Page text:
There are probably no other diseases, surely no other contagious diseases, so commonly mistaken one for the other as is the case in smallpox and chicken-pox. The error is seldom made of calling chicken-pox anything else than what it is, while some physicians are loth to acknowledge smallpox by its right name. They prefer instead to call it pustular syphilis, acne, bromism, chicken-pox; they go out of their way, seemingly, for names like Cuban itch, Philippino rash, yaw, etc. It is quite remarkable how persistent we have been that smallpox must be something else. It would look as though the profession had fairly forgotten about the discrete form of this disease. Physicians, as well as laymen, may have pictured in their minds the repulsive confluent or hemorrhagic variety to the exclusion of the milder kind.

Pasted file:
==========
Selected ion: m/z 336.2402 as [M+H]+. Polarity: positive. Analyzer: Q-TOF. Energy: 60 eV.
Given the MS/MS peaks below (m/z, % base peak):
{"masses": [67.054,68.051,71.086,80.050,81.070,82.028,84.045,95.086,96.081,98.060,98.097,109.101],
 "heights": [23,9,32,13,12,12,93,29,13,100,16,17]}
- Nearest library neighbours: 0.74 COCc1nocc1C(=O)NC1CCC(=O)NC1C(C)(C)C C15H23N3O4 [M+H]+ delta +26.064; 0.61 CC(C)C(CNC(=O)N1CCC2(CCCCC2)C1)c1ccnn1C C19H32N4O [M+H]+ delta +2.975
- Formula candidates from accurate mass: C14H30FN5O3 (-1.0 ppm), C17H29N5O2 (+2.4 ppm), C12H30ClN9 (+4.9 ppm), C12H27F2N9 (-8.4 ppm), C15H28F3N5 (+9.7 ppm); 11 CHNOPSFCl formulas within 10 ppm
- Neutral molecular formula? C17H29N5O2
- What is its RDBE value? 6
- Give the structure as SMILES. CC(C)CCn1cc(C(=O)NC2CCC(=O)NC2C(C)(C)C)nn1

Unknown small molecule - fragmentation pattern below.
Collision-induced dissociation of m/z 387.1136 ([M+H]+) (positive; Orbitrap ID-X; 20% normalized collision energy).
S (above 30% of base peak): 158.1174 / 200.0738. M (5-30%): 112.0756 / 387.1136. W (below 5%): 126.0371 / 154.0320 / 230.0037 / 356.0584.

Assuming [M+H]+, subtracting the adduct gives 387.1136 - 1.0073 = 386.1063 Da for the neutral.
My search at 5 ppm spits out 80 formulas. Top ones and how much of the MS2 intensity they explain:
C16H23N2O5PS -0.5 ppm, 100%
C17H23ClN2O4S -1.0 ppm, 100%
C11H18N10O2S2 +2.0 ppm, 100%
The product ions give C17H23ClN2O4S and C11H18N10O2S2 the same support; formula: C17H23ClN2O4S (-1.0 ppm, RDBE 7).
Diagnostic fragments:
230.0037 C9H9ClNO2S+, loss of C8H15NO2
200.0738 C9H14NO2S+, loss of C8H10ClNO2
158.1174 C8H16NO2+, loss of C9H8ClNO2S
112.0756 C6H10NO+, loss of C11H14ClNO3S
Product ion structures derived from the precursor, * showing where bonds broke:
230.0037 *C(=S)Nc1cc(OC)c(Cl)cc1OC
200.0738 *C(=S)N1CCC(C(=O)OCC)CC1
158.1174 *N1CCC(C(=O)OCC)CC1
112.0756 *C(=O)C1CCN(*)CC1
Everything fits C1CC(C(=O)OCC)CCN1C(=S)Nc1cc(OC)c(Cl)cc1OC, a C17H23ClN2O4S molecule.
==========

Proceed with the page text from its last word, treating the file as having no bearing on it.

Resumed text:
Discrete smallpox is sometimes so extremely light, that medical men who have formed their conceptions
LEAVITT F. THE DISTINGUISHING CHARACTERISTICS BETWEEN MILD DISCRETE SMALLPOX AND CHICKEN-POX. JAMA. 1901;XXXVII(5):305–307. doi:10.1001/jama.1901.62470310011001d
Coronavirus Resource Center
Customize your JAMA Network experience by selecting one or more topics from the list below.
Create a personal account or sign in to: